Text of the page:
The old saying states that a team is only as good as its spine and, generally speaking, that is true. Especially in the international level, you’re not going anywhere without talent down the middle. You need to be able to control the center of the field from the defense all the way to the forward up top.
That said, the difference between solid and good generally comes down to wide play and the ability to stretch the field. That’s certainly true for the U.S. Men’s National Team as well. After September qualifiers exposed a relative weakness out wide, the USMNT will need to show something a bit different heading into vital matches against Panama and Trinidad & Tobago.
Starting from defense, we know an answer to at least one question: who will play at right back? After seeing Graham Zusi burned for pace several times in recent matches, DeAndre Yedlin’s speed and athleticism will be a welcome boost to the USMNT. Against athletic teams like Panama and T&T, Yedlin’s speed adds another dimension to both the defense and the attack, and that should keep the opposition honest down the right hand side.
In front of him, the U.S. has generally gone with Christian Pulisic in the right wing position, but that idea is still certainly up for debate. The Borussia Dortmund winger was suffocated against Costa Rica, rendering him relatively ineffective. Playing Pulisic centrally could maximize his influence, even if it isn’t his best position. If that’s the idea, Arena could put Paul Arriola out on the right as the D.C. United winger has shown well in recent USMNT efforts. There’s also someone like Alejandro Bedoya or even Darlington Nagbe, although the former is a better fit centrally while the latter could play either down the middle or on the left.
The left, in many ways, is the problem side. The exclusion of Fabian Johnson takes away a potential option either at left back or left midfield while Gyasi Zardes’ injury takes away another potential starter. Say what you want about Zardes, but his work rate is virtually unmatched in the USMNT pool, and that makes him an asset in certain situations. He may not be the most technical player, but he fills a need.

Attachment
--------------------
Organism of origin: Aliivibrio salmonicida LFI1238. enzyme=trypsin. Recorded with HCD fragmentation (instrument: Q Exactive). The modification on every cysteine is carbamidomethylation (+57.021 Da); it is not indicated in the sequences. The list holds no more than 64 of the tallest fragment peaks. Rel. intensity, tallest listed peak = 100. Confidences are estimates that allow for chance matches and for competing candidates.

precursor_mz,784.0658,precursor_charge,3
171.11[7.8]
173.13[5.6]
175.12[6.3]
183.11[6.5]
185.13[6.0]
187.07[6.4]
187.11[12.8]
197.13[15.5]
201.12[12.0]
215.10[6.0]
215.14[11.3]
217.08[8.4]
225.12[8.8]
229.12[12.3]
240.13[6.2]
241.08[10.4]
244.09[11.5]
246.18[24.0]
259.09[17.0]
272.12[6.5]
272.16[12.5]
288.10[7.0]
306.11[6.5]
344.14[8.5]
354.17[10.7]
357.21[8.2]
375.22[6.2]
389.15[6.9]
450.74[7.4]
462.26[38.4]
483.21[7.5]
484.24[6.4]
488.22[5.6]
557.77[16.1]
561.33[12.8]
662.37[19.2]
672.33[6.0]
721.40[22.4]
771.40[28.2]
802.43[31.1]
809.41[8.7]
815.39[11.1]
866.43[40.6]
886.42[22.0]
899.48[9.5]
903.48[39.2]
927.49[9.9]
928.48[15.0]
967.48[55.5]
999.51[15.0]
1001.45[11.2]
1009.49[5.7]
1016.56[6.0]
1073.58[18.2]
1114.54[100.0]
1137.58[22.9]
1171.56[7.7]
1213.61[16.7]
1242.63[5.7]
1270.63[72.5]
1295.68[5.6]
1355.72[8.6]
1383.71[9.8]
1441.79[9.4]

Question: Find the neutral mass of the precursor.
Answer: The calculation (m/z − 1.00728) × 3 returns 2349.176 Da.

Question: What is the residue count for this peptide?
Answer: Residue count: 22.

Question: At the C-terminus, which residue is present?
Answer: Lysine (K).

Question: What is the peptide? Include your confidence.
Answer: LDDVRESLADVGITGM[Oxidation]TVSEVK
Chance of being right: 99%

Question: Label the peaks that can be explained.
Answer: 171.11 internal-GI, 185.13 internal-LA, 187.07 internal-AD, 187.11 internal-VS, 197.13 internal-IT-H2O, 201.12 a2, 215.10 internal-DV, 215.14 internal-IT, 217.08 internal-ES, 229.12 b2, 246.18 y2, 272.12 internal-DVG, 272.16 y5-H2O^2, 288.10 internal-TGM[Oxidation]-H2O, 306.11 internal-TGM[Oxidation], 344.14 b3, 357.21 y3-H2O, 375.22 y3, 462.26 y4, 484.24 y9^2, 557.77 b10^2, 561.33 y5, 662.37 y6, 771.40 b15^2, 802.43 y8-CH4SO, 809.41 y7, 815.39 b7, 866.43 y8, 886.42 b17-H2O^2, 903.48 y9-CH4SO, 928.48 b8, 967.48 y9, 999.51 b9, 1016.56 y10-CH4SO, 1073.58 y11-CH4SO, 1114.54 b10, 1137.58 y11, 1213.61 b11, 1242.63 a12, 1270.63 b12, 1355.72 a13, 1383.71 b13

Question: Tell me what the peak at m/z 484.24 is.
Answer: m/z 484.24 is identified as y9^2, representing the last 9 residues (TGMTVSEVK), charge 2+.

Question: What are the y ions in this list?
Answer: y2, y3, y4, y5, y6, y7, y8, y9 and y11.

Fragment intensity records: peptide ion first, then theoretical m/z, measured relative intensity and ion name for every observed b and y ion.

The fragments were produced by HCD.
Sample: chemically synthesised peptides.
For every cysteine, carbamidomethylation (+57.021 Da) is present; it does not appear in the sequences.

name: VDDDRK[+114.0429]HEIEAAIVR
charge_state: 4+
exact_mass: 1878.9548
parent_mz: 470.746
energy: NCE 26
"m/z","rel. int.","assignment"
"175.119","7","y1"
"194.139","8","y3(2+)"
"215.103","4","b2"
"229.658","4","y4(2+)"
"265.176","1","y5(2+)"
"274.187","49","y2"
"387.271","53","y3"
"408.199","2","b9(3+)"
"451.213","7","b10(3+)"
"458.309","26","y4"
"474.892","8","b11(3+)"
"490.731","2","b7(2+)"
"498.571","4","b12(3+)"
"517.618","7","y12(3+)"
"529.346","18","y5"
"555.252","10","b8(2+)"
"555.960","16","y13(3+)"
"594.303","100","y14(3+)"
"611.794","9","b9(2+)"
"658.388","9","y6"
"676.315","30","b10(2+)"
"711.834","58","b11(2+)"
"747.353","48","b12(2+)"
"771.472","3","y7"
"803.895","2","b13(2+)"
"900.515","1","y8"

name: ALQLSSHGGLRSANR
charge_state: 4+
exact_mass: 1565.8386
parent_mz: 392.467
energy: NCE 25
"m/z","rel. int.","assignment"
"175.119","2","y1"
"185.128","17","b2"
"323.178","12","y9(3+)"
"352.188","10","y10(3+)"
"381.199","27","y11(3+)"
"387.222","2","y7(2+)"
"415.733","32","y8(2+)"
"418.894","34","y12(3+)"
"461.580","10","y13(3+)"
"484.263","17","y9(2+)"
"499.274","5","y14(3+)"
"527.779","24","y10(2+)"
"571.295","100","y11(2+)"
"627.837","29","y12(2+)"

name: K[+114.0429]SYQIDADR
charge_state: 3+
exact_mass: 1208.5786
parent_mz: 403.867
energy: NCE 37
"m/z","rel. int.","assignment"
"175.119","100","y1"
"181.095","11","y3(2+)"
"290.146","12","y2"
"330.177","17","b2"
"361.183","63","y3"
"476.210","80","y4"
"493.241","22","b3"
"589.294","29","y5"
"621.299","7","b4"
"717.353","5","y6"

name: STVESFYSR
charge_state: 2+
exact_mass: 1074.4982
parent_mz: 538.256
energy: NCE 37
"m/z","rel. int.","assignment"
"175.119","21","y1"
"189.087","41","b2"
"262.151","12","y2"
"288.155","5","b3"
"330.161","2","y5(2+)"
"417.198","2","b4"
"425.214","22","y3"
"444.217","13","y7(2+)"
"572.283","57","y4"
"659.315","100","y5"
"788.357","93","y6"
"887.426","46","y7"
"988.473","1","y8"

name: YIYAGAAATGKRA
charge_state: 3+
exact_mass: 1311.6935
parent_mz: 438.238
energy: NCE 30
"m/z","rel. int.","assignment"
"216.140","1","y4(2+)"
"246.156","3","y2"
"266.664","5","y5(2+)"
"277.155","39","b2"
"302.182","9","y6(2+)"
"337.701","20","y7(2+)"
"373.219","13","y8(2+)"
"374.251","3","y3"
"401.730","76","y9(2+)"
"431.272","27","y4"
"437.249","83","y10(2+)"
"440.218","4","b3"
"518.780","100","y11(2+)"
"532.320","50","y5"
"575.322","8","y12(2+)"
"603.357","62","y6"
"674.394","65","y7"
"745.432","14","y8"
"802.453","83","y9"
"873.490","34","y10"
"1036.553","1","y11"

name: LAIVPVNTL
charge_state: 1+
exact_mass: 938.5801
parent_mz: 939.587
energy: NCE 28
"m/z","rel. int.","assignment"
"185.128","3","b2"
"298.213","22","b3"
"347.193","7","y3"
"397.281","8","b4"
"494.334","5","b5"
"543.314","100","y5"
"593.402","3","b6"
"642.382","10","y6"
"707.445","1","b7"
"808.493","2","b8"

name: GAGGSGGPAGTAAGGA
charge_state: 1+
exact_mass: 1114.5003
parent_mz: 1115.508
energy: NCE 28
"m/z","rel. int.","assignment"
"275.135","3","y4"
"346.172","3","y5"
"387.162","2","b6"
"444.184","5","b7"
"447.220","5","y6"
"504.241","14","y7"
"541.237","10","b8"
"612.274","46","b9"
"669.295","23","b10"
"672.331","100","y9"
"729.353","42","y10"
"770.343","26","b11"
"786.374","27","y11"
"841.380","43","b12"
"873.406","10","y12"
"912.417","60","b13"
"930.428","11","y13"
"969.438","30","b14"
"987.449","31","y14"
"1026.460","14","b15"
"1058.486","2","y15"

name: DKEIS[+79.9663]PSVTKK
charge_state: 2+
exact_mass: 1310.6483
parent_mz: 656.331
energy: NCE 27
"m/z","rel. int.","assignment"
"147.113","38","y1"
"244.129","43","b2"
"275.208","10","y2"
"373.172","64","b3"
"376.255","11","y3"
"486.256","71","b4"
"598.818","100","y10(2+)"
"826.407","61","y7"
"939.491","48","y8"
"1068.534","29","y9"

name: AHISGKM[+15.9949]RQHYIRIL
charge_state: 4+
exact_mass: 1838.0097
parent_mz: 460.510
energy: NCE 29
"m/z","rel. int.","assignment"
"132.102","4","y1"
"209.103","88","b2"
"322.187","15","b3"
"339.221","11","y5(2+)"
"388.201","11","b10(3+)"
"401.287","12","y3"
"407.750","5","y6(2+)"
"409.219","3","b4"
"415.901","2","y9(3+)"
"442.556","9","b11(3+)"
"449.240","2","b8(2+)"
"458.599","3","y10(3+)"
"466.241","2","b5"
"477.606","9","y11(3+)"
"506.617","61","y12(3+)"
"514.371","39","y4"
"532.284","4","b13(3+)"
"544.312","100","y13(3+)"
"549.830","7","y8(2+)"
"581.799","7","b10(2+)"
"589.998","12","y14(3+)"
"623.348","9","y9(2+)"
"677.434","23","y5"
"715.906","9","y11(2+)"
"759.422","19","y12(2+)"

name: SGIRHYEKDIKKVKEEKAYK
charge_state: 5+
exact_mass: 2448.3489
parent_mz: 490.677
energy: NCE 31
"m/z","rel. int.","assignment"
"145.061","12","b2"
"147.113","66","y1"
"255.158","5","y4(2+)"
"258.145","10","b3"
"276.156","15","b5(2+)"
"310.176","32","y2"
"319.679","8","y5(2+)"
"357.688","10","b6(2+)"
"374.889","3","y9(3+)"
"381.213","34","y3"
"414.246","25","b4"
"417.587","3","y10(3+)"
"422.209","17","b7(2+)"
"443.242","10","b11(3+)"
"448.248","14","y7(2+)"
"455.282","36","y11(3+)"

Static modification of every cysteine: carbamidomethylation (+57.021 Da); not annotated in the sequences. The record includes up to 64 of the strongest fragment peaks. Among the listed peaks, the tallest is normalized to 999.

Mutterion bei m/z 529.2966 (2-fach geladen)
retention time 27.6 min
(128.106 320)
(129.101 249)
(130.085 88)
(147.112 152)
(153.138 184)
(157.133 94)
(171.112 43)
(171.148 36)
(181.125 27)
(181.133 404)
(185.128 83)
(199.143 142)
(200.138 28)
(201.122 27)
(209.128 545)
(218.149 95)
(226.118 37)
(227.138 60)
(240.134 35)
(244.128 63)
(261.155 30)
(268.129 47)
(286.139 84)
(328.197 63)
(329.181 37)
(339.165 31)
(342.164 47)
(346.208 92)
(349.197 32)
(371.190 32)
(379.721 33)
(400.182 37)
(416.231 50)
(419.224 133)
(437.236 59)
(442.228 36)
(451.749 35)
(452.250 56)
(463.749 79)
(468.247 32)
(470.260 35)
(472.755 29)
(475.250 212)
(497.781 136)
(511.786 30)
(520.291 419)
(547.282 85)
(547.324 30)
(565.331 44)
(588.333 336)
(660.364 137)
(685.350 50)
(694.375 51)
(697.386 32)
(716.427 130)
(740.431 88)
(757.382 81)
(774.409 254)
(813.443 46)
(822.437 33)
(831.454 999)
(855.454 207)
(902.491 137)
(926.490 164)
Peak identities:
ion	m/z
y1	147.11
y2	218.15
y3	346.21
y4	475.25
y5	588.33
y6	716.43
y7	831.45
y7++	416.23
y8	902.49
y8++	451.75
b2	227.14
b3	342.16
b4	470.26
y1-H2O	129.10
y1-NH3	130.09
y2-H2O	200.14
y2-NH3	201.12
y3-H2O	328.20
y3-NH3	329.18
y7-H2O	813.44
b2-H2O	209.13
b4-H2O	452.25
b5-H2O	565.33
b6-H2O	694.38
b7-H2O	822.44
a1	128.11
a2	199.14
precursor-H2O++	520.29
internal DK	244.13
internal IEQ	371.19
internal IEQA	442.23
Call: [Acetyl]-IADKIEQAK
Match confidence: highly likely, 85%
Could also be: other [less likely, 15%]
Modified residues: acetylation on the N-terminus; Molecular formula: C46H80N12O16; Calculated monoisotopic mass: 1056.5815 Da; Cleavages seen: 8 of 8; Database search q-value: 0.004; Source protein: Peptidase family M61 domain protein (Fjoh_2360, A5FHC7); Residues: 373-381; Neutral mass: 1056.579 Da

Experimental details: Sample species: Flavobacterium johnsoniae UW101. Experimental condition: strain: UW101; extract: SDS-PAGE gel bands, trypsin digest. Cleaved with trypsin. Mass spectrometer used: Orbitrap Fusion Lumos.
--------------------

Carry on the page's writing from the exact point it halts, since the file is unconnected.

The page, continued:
At left back, Arena has limited options, and it appears he’s set to go all-in with Jorge Villafana for the time being. DaMarcus Beasley showed his age against Honduras and doesn’t seem to be a viable option against teams like Panama or T&T. Villafana may not be a burner either, but he’s the USMNT’s go-to option right now.
Left wing is interesting as well. Nagbe could certainly play the role as he has with the Portland Timbers throughout the team’s run through the West, but his playmaking ability and skill on the ball could also be an asset centrally as part of a 4-4-2 if Pulisic is kept out wide. Bobby Wood could play on the left side of a 4-3-3 if need be, even if it isn’t his best spot.
Now, this could also all be shaken up by a tactical switch, one which worked very well against Honduras and Mexico. It wouldn’t be a surprise to see the U.S. go with a three-at-the-back formation, especially given the wealth of centerback options. It allows Yedlin to bomb forward on the right side with a bit more freedom which could help ignite mismatches down that side. The switch to a 3-5-2 against Honduras changed the game, and it might just be the formation that best fits this USMNT.
On the left, Arena opted for Beasley back when he used the same formation against Mexico to start the summer, but it remains to be seen if he can go a full 90. Villafana has shown an ability to get into the attack at times while Arriola has played as a right wing back and is comfortable on the left, making him an option on either side as well.
Regardless of what formation or tactics Arena goes with the USMNT will face battles out wide. Panama has a talented central midfield, making it vital the U.S. stretches the game. At the Gold Cup, Panama was unconcerned by the U.S. due to a lack of speed, and it will be vital to unleash that speed and pin the Canaleros deep for large stretched. Speed will also be vital against a T&T team that will be looking to punish the U.S. on the counter.
Knowing that, the wide players, whoever they may be, will have to step up. It was an area of struggle for the USMNT last time around, but the U.S. will need to find some answers there to navigate October’s matches.